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Chatting with my Chinese friend (12): Do Arabs worry about climate change?

Editor: Li Kun 丨CCTV.com

12-01-2015 15:01 BJT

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By H Karoui

As she watched thousands expressing their concern about climate change in cities of the globe on the eve of Paris UN conference,  my friend Chun Ling posed some interesting questions that I attempt to answer here.

Are people in Arab cities also worried about climate change?

In Arab cities, they don't demonstrate about the climate. They have more imminent and closer catastrophes that need all their  attention.

Are they not worried about pollution as much as we are in China?

Some Arabs may consider this problem a luxury they cannot afford thinking about while thousands die in bombings or flee their  countries.

In China we see this issue as important to our future as lifting people out of poverty or building up the new Silk Road from which  millions of people from many countries will profit. We are concerned about the future of mankind, not just China, which all the  same accounts for almost a quarter of the humanity.

Listen. You're right. China is a big country that succeeded in moving from extreme poverty to moderate wealth without compromising  its cultural values and standards of living. It has never been an easy job. In the last quarter of the 19th century and the first  quarter of the 20th, both China and the Arab world were undergoing the plight of imperialist humiliation while their national  elites were trying to awaken people to the hard reality and push them to resistance and fight. The Communist Party led that movement in China and unified the country after the civil war.

However Arab elites have been much more divided than the Chinese,  although several intellectual precursors heralded union and "renaissance" as a kind of rejuvenation of the Arab nation. Those  first pioneers of the 19th and 20th centuries had nothing to do with the kind of obscurantist thought that you see today, which  has begotten al-Qaeda, ISIL and other Islamic terrorists. Maybe you have never heard about those precursors who wrote and worked  for the union and renaissance of the Arab nation like al-Tahtawi, al-Afghani,  Muhammad Abdu,  Kheireddine al-Tunisi, Salama  Mousa, Lotfi al-Sayyid, Naguib al-Rayhani, George Antonius, Tahar al-Haddad and so on. Most believed in a secular system based on  constitutional rights and positive laws, acquisition of science and technology: the basis of modernism. None of them called for a  religious takeover or a fundamentalist revival with the exception of Saudi Arabia: the only country in the Arab world not  colonized by Westerners.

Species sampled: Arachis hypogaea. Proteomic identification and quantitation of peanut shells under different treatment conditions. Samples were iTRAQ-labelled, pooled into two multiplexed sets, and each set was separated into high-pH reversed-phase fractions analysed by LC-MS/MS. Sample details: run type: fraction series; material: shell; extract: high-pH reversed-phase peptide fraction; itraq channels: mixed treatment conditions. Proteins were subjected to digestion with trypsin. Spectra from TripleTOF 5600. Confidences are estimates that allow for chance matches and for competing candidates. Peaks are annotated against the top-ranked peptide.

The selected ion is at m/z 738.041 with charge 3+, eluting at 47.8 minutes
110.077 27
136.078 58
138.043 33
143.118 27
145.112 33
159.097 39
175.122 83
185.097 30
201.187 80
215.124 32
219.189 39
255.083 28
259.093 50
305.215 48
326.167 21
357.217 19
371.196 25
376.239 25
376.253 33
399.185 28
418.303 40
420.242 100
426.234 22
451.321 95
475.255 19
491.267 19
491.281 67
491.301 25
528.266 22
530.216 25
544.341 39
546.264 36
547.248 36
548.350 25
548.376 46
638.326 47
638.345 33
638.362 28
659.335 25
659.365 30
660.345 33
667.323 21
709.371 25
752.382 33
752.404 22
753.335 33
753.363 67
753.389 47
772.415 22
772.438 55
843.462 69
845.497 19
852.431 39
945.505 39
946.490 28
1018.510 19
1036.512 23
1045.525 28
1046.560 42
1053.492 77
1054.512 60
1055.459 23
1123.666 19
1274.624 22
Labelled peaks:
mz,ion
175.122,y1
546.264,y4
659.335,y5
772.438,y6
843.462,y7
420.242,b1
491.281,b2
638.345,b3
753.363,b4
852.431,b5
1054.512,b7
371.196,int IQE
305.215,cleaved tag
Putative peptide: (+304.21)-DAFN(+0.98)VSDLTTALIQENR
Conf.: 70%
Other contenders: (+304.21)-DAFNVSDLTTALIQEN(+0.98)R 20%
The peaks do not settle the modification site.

In that country, a fundamentalist Islamic cleric called Muhammad ibn Abdelwahab became the religious ally of the Saudi family which today rules the peninsula called Saudi Arabia. Wahhabism, the doctrine of Muhammad ibn Abdelwahab, got  lucky with the oil bonanza and proselytized throughout the world to make Islam more puritan and Muslims more radical, reactionary  and obscurantist. That is the problem of the Arab countries today and that is why you will not easily find a political movement or  party focused on environmental issues in the Arab region even though pollution threatens public health as much if not more than in  any industrial country.